Speaking via video link, Digg-founder Kevin Rose gave a brief appearance at last week's NextWeb conference held in Amsterdam (see Read/WriteWeb's excellent report) in which he hinted at the social news site's plans over the "next six to twelve months".
In a further move away from just featuring technology news (the site has already added categories for Politics, Entertainment, and Sports) Digg wants to expand its remit so that users can submit and vote on almost anything. Examples mentioned by Rose include restaurant and product reviews, as well as the much requested 'images' section. Whilst it's very understandable from a commercial point-of-view why Digg would want to move further into the mainstream (it's tech-dominated user-base are renowned for not clicking on ads), simply strapping on new categories as a means to expansion -- aside from those where demand is explicit -- hasn't really worked in the past and I'm doubtful it will in the future.
The problem the site faces is that its community was originally built around a common interest in technology-related content, which then creates a self-fulliling prophecy (update: see Mahammad Saleem's theory of self selection). As the community grows, new users who submit and vote on content quickly learn Digg's cultural code and tailor their behaviour to meet that code. So for example, there is little point submitting a story outside of the core userbase's interests if it has no chance of attaining enough votes to hit the front page.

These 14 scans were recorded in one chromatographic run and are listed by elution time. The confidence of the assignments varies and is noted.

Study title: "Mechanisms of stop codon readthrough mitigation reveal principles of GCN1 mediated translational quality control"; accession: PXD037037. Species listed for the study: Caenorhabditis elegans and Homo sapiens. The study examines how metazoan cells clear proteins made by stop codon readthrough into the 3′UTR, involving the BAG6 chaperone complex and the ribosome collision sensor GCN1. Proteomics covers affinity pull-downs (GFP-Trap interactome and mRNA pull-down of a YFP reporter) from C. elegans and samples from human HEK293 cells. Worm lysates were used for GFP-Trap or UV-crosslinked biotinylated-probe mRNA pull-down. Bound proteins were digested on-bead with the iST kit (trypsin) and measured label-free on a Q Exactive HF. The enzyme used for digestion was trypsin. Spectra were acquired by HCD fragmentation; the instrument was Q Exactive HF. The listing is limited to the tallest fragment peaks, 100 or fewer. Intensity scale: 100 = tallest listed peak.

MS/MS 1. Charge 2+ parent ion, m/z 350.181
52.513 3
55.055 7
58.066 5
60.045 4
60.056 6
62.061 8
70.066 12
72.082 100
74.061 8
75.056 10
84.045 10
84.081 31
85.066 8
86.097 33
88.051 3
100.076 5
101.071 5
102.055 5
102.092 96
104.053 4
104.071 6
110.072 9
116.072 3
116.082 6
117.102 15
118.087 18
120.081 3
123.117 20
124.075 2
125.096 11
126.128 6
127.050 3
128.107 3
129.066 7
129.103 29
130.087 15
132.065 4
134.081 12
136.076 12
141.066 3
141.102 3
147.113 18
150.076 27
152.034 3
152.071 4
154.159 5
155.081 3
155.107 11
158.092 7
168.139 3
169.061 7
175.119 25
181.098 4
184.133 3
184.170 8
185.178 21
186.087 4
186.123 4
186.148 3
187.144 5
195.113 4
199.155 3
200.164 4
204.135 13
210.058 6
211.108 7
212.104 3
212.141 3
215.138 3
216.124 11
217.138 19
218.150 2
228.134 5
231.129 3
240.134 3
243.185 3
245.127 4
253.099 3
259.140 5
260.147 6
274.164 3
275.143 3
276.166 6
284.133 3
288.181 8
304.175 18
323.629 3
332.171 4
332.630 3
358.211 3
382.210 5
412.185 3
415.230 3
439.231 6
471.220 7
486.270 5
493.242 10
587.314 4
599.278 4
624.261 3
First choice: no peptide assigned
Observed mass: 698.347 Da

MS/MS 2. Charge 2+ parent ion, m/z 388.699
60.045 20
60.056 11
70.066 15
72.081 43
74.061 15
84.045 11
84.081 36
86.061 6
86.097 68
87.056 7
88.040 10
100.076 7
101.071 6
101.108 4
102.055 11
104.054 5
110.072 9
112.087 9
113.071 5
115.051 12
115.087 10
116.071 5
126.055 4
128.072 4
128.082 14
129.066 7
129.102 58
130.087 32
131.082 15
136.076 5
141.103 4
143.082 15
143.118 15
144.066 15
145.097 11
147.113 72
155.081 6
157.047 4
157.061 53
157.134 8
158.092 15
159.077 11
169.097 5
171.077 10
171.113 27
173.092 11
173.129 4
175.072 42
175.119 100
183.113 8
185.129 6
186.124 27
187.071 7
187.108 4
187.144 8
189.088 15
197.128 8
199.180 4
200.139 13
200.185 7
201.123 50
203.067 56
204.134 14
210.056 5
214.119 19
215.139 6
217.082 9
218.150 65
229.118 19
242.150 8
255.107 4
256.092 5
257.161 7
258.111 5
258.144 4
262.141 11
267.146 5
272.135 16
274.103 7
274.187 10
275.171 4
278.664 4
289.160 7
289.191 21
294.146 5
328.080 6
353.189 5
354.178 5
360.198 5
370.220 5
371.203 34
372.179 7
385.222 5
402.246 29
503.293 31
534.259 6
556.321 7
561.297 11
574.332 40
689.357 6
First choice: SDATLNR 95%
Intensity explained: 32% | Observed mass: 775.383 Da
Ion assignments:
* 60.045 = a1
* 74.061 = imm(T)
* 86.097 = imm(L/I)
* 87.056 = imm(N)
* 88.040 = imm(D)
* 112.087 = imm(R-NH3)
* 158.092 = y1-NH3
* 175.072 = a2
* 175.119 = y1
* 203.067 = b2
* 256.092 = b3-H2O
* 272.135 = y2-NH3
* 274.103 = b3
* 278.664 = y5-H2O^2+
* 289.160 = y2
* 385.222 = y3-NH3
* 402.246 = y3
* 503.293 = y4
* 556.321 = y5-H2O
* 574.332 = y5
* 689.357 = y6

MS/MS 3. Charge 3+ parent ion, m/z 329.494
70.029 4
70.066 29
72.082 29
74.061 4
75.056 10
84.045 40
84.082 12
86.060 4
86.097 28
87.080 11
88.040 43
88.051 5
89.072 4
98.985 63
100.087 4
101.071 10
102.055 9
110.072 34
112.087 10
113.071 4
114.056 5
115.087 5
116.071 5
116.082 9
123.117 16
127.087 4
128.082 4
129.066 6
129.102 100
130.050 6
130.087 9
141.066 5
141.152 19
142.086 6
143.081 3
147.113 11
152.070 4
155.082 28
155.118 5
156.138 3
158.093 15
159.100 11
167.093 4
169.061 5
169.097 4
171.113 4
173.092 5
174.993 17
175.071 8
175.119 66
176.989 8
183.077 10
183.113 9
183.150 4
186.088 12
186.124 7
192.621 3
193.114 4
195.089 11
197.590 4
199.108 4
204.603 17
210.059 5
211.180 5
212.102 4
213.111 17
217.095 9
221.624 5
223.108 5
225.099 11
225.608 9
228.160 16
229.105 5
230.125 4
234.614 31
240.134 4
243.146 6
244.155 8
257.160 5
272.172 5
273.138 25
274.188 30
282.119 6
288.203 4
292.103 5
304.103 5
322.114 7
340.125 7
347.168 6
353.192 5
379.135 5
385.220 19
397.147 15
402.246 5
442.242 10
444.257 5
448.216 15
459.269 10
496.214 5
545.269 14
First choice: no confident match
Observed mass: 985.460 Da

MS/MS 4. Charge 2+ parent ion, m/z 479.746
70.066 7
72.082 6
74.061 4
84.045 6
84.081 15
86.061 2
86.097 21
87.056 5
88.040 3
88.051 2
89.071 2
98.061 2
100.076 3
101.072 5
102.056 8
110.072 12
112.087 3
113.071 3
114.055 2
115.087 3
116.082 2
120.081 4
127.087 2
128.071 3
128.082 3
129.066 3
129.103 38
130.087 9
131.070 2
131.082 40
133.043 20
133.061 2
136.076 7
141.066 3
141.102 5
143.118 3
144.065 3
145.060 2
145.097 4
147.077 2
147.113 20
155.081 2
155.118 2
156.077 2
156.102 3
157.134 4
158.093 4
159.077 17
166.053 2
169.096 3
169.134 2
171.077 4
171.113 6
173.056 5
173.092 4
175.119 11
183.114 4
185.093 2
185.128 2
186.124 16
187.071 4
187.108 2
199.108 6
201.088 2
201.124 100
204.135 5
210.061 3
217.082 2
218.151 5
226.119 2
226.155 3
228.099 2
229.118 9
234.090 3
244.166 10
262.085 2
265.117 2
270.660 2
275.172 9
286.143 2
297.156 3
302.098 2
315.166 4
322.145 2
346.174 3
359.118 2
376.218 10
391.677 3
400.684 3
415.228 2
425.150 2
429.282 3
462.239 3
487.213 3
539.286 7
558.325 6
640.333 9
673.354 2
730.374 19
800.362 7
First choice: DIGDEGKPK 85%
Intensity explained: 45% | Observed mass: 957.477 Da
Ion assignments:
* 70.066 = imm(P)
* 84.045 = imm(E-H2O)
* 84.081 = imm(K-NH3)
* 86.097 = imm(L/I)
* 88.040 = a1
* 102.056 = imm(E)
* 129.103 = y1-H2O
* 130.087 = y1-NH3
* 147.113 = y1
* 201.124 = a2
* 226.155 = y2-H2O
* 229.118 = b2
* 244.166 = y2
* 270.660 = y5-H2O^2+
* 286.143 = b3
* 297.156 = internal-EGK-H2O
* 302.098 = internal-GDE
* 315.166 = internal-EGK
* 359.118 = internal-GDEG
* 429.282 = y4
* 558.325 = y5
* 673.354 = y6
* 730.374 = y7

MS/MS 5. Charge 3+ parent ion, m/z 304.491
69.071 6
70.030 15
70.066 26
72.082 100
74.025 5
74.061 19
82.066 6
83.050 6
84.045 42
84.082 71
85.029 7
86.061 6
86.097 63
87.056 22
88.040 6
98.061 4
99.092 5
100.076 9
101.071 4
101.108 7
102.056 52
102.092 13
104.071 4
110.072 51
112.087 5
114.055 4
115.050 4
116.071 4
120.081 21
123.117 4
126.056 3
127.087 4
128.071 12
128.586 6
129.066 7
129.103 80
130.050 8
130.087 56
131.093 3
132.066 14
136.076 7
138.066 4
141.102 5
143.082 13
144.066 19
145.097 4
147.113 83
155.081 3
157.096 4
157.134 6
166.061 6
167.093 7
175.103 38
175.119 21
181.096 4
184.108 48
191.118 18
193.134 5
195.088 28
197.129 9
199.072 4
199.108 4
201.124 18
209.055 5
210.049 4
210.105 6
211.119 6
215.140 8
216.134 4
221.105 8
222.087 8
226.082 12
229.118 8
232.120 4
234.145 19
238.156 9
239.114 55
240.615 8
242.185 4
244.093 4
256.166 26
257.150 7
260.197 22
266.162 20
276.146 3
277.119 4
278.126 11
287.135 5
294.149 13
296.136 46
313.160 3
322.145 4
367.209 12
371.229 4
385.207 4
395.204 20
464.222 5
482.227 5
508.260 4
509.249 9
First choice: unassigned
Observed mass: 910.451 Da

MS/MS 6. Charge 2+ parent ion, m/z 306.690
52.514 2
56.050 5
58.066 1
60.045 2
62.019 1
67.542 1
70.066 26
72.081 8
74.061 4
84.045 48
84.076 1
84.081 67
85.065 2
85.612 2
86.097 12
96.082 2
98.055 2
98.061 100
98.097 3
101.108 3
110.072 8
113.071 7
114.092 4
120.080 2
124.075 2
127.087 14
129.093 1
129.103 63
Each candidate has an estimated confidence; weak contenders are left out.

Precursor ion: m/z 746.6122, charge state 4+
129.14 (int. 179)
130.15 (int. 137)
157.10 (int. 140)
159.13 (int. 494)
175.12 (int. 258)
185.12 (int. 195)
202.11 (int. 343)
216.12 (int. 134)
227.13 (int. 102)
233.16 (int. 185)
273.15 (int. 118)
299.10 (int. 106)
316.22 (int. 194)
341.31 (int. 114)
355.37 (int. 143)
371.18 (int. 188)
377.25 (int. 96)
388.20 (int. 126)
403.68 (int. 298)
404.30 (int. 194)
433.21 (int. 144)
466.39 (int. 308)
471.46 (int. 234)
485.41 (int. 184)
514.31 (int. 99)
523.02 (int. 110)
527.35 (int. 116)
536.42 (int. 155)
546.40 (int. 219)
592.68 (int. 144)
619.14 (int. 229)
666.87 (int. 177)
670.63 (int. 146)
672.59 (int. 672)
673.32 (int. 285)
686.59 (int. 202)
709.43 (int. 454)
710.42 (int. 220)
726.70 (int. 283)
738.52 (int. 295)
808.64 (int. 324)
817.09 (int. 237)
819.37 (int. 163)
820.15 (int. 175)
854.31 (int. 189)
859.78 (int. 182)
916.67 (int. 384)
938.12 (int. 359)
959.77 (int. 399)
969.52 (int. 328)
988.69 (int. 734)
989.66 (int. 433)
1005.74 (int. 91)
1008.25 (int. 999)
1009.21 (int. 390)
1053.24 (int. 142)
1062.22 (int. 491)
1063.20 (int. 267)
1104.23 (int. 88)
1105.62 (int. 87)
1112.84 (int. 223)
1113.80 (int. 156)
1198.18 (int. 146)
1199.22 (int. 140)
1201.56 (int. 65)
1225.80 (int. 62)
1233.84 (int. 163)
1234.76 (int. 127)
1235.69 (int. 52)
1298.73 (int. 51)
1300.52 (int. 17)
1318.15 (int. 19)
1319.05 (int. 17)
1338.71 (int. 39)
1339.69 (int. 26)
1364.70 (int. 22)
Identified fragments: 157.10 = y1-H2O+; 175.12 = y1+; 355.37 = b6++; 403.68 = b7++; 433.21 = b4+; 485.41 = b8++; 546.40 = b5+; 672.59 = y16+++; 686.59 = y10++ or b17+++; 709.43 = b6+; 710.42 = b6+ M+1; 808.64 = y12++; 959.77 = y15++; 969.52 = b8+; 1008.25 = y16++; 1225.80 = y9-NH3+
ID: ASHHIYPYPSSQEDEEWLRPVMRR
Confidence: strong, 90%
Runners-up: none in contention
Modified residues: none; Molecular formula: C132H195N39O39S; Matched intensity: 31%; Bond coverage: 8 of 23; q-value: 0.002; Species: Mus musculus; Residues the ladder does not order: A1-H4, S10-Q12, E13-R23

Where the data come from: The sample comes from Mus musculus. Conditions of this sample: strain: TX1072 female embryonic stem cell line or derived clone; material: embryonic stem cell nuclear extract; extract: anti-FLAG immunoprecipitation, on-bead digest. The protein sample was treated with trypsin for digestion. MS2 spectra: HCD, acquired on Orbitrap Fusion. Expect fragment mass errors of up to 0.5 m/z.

A far better strategy for Digg would be to roll out discrete social news sites which can harness the company's technology and brand, but in a way that breaks the link with its original user-base of tech geeks. As an example look at Techmeme's sister sites specialising in celebrity news and gossip and baseball.
The second element of Digg's plans -- personalized recommendations -- makes much more sense.
As R/WW reports:
With so many stories being submitted to Digg at the moment, they feel that it is getting harder for their users to find interesting articles that don't make it to the front page. They hope to look at what kind of stories you have previously dugg and suggest similar stories to you that they think you will like. This is in contrast to the current system of showing you stories that everyone likes.
This is exactly the kind of feature that I suggested in my post 'Five ways to make Digg more social', as it seems kind of a waste to not make better use of the tens of thousands of submissions every day, most of which don't make it to the front page. However, as Digg only employs broad categorization -- no free-form tagging for example -- I'm not sure how they'll achieve personalized recommendations. One way would be by looking for patterns of similar users i.e. user x regular votes on similar stories as user y, and to use that as the basis for recommending stories regardless of their front page status. It will be interesting to see how Digg solves this problem, as despite the omission of tagging, the site still has a lot of data from which to mine. This of course brings me to another potential feature. If the site can recommend content based on aggregated voting patterns, why not better targeted advertising and marketing? Digg's tech-savvy users might not click on the best that AdWords can deliver, but might they respond to personalized special offers? I'm not sure, but I think it's worth testing -- especially on an opt-in basis.
Related post: Five ways to make Digg more social